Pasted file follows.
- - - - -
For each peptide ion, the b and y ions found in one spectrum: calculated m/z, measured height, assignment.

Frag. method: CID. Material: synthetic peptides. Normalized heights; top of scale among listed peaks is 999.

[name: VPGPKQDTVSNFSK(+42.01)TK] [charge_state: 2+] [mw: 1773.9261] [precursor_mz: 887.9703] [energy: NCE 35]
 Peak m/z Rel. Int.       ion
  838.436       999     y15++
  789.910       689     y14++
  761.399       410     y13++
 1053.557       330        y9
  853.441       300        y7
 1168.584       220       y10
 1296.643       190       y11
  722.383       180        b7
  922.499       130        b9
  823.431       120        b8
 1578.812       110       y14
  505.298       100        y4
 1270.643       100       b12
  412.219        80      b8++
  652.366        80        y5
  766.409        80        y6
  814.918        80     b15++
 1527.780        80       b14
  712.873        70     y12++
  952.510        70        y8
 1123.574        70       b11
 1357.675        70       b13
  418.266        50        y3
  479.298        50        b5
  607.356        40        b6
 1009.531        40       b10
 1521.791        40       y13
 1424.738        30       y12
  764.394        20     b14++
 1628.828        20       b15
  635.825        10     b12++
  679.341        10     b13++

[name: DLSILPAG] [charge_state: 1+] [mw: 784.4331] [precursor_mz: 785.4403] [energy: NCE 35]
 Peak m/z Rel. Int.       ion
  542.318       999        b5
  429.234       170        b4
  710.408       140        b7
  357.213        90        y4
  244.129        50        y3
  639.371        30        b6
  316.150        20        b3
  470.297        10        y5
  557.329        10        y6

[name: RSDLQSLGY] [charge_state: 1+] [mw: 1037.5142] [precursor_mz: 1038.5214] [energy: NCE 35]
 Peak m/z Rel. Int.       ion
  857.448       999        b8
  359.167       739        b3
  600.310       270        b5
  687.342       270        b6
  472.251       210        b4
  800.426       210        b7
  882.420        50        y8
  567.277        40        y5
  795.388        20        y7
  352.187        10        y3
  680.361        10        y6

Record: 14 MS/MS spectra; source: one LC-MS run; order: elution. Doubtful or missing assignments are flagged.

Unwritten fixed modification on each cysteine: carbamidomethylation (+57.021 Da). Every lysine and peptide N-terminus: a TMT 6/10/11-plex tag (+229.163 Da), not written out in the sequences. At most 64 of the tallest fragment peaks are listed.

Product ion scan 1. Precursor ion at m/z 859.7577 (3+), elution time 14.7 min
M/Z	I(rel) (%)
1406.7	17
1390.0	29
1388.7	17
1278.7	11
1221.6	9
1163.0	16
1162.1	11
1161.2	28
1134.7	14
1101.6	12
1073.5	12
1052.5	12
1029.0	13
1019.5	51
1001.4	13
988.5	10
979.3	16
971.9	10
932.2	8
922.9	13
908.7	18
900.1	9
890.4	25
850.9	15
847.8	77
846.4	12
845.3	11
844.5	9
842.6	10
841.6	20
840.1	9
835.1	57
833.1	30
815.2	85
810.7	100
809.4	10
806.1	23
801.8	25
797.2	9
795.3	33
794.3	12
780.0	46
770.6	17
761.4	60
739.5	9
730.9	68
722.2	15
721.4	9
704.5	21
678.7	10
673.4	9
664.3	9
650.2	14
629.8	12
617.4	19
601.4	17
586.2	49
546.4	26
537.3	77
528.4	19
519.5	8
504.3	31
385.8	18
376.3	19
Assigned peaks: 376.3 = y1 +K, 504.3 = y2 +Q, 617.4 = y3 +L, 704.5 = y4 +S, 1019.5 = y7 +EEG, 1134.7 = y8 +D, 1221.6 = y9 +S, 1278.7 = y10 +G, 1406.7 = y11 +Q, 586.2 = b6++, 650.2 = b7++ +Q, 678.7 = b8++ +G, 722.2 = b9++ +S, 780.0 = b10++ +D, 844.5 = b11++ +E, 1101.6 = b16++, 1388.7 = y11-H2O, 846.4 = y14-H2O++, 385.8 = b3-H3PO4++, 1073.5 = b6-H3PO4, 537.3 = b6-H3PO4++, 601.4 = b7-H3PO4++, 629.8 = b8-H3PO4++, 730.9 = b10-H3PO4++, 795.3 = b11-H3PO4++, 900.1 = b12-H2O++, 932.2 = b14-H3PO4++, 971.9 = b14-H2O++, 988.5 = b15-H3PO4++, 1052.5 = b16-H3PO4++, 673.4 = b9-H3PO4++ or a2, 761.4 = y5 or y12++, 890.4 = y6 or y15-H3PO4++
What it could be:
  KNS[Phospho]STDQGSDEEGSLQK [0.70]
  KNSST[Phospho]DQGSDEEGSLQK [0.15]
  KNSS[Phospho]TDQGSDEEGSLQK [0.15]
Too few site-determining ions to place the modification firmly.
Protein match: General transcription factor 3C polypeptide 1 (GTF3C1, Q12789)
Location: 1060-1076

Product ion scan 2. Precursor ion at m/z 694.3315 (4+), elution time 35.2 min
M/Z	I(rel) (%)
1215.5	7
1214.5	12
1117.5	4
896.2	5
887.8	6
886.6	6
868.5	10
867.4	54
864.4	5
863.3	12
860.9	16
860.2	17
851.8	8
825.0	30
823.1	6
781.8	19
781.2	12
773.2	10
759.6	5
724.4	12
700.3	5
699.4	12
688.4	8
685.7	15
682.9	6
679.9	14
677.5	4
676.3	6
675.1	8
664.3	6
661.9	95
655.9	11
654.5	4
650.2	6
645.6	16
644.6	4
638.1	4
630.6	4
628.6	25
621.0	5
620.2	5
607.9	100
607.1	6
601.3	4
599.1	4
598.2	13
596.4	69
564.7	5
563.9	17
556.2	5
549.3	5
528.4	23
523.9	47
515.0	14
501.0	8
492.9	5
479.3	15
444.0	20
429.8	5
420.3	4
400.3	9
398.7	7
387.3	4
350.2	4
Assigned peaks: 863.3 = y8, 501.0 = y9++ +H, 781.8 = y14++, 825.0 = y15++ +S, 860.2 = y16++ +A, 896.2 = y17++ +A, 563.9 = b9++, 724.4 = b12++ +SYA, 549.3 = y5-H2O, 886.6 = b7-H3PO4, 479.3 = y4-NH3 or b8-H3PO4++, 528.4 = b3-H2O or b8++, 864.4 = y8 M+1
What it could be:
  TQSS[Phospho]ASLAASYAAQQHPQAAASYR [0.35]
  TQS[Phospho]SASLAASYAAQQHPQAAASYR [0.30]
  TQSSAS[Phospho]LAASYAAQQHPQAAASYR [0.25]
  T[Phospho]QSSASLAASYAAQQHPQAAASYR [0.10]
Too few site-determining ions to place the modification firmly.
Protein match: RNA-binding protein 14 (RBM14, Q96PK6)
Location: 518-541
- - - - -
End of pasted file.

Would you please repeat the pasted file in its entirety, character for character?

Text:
For each peptide ion, the b and y ions found in one spectrum: calculated m/z, measured height, assignment.

Frag. method: CID. Material: synthetic peptides. Normalized heights; top of scale among listed peaks is 999.

[name: VPGPKQDTVSNFSK(+42.01)TK] [charge_state: 2+] [mw: 1773.9261] [precursor_mz: 887.9703] [energy: NCE 35]
 Peak m/z Rel. Int.       ion
  838.436       999     y15++
  789.910       689     y14++
  761.399       410     y13++
 1053.557       330        y9
  853.441       300        y7
 1168.584       220       y10
 1296.643       190       y11
  722.383       180        b7
  922.499       130        b9
  823.431       120        b8
 1578.812       110       y14
  505.298       100        y4
 1270.643       100       b12
  412.219        80      b8++
  652.366        80        y5
  766.409        80        y6
  814.918        80     b15++
 1527.780        80       b14
  712.873        70     y12++
  952.510        70        y8
 1123.574        70       b11
 1357.675        70       b13
  418.266        50        y3
  479.298        50        b5
  607.356        40        b6
 1009.531        40       b10
 1521.791        40       y13
 1424.738        30       y12
  764.394        20     b14++
 1628.828        20       b15
  635.825        10     b12++
  679.341        10     b13++

[name: DLSILPAG] [charge_state: 1+] [mw: 784.4331] [precursor_mz: 785.4403] [energy: NCE 35]
 Peak m/z Rel. Int.       ion
  542.318       999        b5
  429.234       170        b4
  710.408       140        b7
  357.213        90        y4
  244.129        50        y3
  639.371        30        b6
  316.150        20        b3
  470.297        10        y5
  557.329        10        y6

[name: RSDLQSLGY] [charge_state: 1+] [mw: 1037.5142] [precursor_mz: 1038.5214] [energy: NCE 35]
 Peak m/z Rel. Int.       ion
  857.448       999        b8
  359.167       739        b3
  600.310       270        b5
  687.342       270        b6
  472.251       210        b4
  800.426       210        b7
  882.420        50        y8
  567.277        40        y5
  795.388        20        y7
  352.187        10        y3
  680.361        10        y6

Record: 14 MS/MS spectra; source: one LC-MS run; order: elution. Doubtful or missing assignments are flagged.

Unwritten fixed modification on each cysteine: carbamidomethylation (+57.021 Da). Every lysine and peptide N-terminus: a TMT 6/10/11-plex tag (+229.163 Da), not written out in the sequences. At most 64 of the tallest fragment peaks are listed.

Product ion scan 1. Precursor ion at m/z 859.7577 (3+), elution time 14.7 min
M/Z	I(rel) (%)
1406.7	17
1390.0	29
1388.7	17
1278.7	11
1221.6	9
1163.0	16
1162.1	11
1161.2	28
1134.7	14
1101.6	12
1073.5	12
1052.5	12
1029.0	13
1019.5	51
1001.4	13
988.5	10
979.3	16
971.9	10
932.2	8
922.9	13
908.7	18
900.1	9
890.4	25
850.9	15
847.8	77
846.4	12
845.3	11
844.5	9
842.6	10
841.6	20
840.1	9
835.1	57
833.1	30
815.2	85
810.7	100
809.4	10
806.1	23
801.8	25
797.2	9
795.3	33
794.3	12
780.0	46
770.6	17
761.4	60
739.5	9
730.9	68
722.2	15
721.4	9
704.5	21
678.7	10
673.4	9
664.3	9
650.2	14
629.8	12
617.4	19
601.4	17
586.2	49
546.4	26
537.3	77
528.4	19
519.5	8
504.3	31
385.8	18
376.3	19
Assigned peaks: 376.3 = y1 +K, 504.3 = y2 +Q, 617.4 = y3 +L, 704.5 = y4 +S, 1019.5 = y7 +EEG, 1134.7 = y8 +D, 1221.6 = y9 +S, 1278.7 = y10 +G, 1406.7 = y11 +Q, 586.2 = b6++, 650.2 = b7++ +Q, 678.7 = b8++ +G, 722.2 = b9++ +S, 780.0 = b10++ +D, 844.5 = b11++ +E, 1101.6 = b16++, 1388.7 = y11-H2O, 846.4 = y14-H2O++, 385.8 = b3-H3PO4++, 1073.5 = b6-H3PO4, 537.3 = b6-H3PO4++, 601.4 = b7-H3PO4++, 629.8 = b8-H3PO4++, 730.9 = b10-H3PO4++, 795.3 = b11-H3PO4++, 900.1 = b12-H2O++, 932.2 = b14-H3PO4++, 971.9 = b14-H2O++, 988.5 = b15-H3PO4++, 1052.5 = b16-H3PO4++, 673.4 = b9-H3PO4++ or a2, 761.4 = y5 or y12++, 890.4 = y6 or y15-H3PO4++
What it could be:
  KNS[Phospho]STDQGSDEEGSLQK [0.70]
  KNSST[Phospho]DQGSDEEGSLQK [0.15]
  KNSS[Phospho]TDQGSDEEGSLQK [0.15]
Too few site-determining ions to place the modification firmly.
Protein match: General transcription factor 3C polypeptide 1 (GTF3C1, Q12789)
Location: 1060-1076

Product ion scan 2. Precursor ion at m/z 694.3315 (4+), elution time 35.2 min
M/Z	I(rel) (%)
1215.5	7
1214.5	12
1117.5	4
896.2	5
887.8	6
886.6	6
868.5	10
867.4	54
864.4	5
863.3	12
860.9	16
860.2	17
851.8	8
825.0	30
823.1	6
781.8	19
781.2	12
773.2	10
759.6	5
724.4	12
700.3	5
699.4	12
688.4	8
685.7	15
682.9	6
679.9	14
677.5	4
676.3	6
675.1	8
664.3	6
661.9	95
655.9	11
654.5	4
650.2	6
645.6	16
644.6	4
638.1	4
630.6	4
628.6	25
621.0	5
620.2	5
607.9	100
607.1	6
601.3	4
599.1	4
598.2	13
596.4	69
564.7	5
563.9	17
556.2	5
549.3	5
528.4	23
523.9	47
515.0	14
501.0	8
492.9	5
479.3	15
444.0	20
429.8	5
420.3	4
400.3	9
398.7	7
387.3	4
350.2	4
Assigned peaks: 863.3 = y8, 501.0 = y9++ +H, 781.8 = y14++, 825.0 = y15++ +S, 860.2 = y16++ +A, 896.2 = y17++ +A, 563.9 = b9++, 724.4 = b12++ +SYA, 549.3 = y5-H2O, 886.6 = b7-H3PO4, 479.3 = y4-NH3 or b8-H3PO4++, 528.4 = b3-H2O or b8++, 864.4 = y8 M+1
What it could be:
  TQSS[Phospho]ASLAASYAAQQHPQAAASYR [0.35]
  TQS[Phospho]SASLAASYAAQQHPQAAASYR [0.30]
  TQSSAS[Phospho]LAASYAAQQHPQAAASYR [0.25]
  T[Phospho]QSSASLAASYAAQQHPQAAASYR [0.10]
Too few site-determining ions to place the modification firmly.
Protein match: RNA-binding protein 14 (RBM14, Q96PK6)
Location: 518-541